Fitch Ratings said July 20 that it has affirmed Hawaiian Electric Industries, (NYSE:HEI) Long-Term Issuer Default Rating (IDR) at ‘BBB’ following the rejection by the Hawaii Public Utility Commission of the proposed acquisition by NextEra Energy, (NYSE:NEE) and subsequent termination of the merger agreement.
“The ratings have been removed from Rating Watch Positive,” Fitch said. “Fitch placed the ratings for HEI on Positive Watch on Dec. 4, 2014 following HEI’s announced agreement to be acquired by Nextera. Fitch has also affirmed the Long-Term IDR of Hawaiian Electric Company, Inc (HECO) at ‘BBB+’. The Outlook for both companies is Stable.”
“The rating affirmation reflects Fitch’s view that the political and regulatory framework in Hawaii, while adverse to the proposed merger with NextEra, will remain ultimately supportive of HECO’s credit profile as the utility faces rising penetration of distributed generation and a capital intensive fleet modernization plan,” the ratings agency said.
“Fitch will closely monitor the outcomes of the ongoing and planned regulatory filings that include HECO’s Power Supply Improvement Plan (PSIP), approval for the 60 MW Hamakua Energy Partners plant purchase and the proposed rate cases to be filed by [Hawaiian Electric Cos.] HECO utilities in 2016,” according to the ratings agency.
“Fitch acknowledges that meeting the 100% renewable target by 2045 could be a daunting task for HECO, without NextEra’s capital and technological support,” the ratings agency said.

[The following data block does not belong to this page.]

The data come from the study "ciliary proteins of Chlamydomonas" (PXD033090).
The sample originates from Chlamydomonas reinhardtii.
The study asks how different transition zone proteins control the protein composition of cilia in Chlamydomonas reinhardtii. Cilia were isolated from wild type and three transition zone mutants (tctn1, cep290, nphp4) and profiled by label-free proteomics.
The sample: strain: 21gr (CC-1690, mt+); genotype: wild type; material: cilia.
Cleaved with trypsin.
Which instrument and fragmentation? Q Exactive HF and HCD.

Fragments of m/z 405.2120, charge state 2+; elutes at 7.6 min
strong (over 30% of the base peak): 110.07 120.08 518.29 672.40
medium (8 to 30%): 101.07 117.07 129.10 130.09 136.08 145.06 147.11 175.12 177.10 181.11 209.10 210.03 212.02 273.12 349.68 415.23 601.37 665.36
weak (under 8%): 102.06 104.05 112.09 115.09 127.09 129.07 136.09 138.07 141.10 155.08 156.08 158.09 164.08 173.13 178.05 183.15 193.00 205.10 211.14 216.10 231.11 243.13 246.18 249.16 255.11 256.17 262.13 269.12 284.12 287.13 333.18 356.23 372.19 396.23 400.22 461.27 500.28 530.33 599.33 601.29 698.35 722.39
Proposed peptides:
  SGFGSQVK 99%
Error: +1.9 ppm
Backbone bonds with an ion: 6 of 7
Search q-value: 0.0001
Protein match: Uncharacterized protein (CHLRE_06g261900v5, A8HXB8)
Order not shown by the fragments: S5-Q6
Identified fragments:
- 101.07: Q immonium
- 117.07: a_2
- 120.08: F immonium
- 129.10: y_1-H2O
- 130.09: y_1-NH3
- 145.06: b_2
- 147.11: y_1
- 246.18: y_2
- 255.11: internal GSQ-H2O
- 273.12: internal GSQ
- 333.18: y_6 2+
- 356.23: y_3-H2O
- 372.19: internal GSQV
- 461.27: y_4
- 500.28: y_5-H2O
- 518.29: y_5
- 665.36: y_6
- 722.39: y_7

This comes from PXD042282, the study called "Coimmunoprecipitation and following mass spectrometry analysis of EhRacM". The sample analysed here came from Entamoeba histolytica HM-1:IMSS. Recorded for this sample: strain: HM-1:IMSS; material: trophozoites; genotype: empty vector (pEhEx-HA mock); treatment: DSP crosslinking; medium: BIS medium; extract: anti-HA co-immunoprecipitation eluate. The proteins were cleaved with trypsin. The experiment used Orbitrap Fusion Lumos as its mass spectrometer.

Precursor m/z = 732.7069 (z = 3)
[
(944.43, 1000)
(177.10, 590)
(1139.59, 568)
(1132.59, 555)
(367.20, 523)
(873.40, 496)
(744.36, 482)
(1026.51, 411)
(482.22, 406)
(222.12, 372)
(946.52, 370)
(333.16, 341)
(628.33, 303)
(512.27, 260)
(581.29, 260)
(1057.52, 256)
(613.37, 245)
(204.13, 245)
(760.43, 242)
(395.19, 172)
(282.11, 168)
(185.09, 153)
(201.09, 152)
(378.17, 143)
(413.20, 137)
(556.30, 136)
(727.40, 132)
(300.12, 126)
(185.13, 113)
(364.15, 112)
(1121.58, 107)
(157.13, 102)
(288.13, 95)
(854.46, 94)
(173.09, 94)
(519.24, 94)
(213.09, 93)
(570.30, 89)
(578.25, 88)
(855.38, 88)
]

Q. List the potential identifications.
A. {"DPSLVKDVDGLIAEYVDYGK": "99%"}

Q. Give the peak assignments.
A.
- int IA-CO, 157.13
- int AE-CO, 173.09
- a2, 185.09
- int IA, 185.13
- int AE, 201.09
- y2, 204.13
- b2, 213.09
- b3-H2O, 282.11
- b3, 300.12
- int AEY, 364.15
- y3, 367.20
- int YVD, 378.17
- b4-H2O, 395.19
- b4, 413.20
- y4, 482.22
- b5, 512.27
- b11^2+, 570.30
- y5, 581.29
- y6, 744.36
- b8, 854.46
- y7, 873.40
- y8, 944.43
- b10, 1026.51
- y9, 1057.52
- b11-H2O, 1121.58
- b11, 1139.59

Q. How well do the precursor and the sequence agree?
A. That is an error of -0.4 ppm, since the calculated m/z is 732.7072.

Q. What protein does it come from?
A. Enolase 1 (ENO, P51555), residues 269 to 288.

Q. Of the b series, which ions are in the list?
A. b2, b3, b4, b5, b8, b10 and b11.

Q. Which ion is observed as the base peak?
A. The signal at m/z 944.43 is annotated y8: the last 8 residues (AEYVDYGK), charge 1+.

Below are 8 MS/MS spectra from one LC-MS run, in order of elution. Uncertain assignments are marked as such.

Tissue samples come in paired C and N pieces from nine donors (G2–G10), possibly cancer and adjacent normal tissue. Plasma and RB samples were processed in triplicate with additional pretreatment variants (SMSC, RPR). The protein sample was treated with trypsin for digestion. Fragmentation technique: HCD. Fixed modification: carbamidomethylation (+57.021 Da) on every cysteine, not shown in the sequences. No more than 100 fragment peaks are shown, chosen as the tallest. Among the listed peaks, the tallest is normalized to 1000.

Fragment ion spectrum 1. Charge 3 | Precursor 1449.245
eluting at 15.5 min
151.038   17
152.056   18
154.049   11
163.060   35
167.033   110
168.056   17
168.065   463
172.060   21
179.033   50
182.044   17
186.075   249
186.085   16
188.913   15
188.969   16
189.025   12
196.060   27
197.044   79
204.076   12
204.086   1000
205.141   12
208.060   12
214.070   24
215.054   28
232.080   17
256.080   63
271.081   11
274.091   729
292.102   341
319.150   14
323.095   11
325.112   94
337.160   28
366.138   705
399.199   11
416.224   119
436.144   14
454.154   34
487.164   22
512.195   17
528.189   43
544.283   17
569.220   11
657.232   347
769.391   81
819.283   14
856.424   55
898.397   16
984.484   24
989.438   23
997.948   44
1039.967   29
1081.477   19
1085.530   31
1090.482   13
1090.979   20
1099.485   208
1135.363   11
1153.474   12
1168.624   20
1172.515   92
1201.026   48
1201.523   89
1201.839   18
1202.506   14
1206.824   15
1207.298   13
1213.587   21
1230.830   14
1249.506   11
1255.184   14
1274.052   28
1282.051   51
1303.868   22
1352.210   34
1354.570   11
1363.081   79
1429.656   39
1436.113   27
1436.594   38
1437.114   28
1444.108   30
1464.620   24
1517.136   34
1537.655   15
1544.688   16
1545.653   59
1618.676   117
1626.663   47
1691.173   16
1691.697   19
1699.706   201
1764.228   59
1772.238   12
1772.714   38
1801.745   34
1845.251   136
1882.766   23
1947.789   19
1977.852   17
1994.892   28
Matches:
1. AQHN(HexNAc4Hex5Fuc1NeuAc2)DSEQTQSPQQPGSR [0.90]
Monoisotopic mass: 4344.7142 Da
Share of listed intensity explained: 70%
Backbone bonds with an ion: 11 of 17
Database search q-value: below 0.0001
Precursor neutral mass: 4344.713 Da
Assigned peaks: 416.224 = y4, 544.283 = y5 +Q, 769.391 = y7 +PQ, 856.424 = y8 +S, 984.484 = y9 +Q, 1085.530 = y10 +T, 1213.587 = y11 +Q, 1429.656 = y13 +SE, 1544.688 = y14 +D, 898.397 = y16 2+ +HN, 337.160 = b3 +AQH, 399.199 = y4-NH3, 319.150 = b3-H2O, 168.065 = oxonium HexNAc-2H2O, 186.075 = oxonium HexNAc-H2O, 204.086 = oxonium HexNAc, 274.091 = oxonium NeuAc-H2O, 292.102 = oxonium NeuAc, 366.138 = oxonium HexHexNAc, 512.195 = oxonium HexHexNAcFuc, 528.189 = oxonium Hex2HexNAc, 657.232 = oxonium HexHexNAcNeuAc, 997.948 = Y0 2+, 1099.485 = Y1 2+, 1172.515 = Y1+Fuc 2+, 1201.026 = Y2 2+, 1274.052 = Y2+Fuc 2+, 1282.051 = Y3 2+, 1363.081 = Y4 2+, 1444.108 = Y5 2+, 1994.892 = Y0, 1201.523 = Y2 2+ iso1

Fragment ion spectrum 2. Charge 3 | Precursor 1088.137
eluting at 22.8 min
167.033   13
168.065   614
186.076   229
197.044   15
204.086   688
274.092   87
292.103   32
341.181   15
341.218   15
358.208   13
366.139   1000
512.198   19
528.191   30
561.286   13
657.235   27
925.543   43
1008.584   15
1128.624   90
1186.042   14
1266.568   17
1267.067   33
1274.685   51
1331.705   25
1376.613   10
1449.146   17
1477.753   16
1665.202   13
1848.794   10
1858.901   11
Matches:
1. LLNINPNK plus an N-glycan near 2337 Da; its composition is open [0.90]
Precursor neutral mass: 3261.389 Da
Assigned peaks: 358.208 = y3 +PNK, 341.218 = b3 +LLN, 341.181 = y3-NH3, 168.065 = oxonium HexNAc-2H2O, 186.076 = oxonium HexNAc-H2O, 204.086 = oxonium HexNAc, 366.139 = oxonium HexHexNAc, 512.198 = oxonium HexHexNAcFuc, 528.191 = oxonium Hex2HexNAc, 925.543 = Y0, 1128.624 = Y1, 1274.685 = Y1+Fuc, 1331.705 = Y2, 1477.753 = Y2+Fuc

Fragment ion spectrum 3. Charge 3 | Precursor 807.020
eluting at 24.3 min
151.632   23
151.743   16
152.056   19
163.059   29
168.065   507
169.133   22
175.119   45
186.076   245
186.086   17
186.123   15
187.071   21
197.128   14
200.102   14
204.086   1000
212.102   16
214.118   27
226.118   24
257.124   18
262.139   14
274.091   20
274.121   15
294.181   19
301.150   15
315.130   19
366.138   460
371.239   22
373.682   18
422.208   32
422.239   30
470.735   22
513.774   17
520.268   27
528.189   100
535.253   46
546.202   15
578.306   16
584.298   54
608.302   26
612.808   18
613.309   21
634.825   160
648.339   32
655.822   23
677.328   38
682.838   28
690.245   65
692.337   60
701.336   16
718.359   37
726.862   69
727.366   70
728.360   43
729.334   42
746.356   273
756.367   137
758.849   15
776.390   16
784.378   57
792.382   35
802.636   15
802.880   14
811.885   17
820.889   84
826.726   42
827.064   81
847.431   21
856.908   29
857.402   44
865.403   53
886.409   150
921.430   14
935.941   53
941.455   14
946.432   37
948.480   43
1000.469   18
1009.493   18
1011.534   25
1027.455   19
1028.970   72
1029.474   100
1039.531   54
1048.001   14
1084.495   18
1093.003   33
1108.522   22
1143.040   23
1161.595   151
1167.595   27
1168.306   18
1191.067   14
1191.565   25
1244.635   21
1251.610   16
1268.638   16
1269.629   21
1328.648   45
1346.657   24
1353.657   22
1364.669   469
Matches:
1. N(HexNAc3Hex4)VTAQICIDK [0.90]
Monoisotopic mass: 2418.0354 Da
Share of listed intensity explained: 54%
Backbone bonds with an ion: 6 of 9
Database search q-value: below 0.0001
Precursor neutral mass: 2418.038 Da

“However, it is still too early to determine what the fleet transformation plan would look like; what kind of capital investments will be required; and what the rate impact on customers would entail. The rapidly declining cost of renewables and of battery storage and the headroom provided by the decline in oil prices are currently working in HECO’s favor,” the ratings agency said.
Fitch believes HECO is well positioned to meet the 30% renewable target by 2020.
A key driver for future HECO ratings will be the high penetration of distributed generation. About 13% of HECO’s total customers had rooftop solar PV systems at year-end 2015 for a total of 487 MW of capacity.
The rapid adoption of rooftop solar in Hawaii was fuelled by a combination of high electricity prices, abundant solar resources and government financial incentives. Combined with energy efficiency initiatives, this resulted in a 6% decline in electric demand during 2011 – 2015, according to the Fitch analysis.
The state of Hawaii has set aggressive renewable portfolio standards (RPS) with targets culminating to 100% by 2045.
“HECO is well placed to achieve the 30% renewable target by 2020 with renewables sources (including distributive generation) meeting 23% of energy needs in 2015. Nonetheless, meeting the 100% renewable target by 2045 will require significant investments to modernize the electric infrastructure throughout the service area as well as presenting execution and technological risks,” Fitch said.
HECO operates in isolated island markets with separate power grids, which result in a higher operating cost structure and necessary investment in redundant infrastructure, Fitch said.
“Electricity generation remains predominantly fuel oil based, resulting in high power prices as imported fuel oil in Hawaii is typically 25% above mainland pricing benchmarks,” Fitch said. “While HECO’s retail electricity rates at approximately $0.23 per kWh at present have benefited from a sharp drop in oil prices since last year, these still remain about 2x the national average,” according to the ratings agency.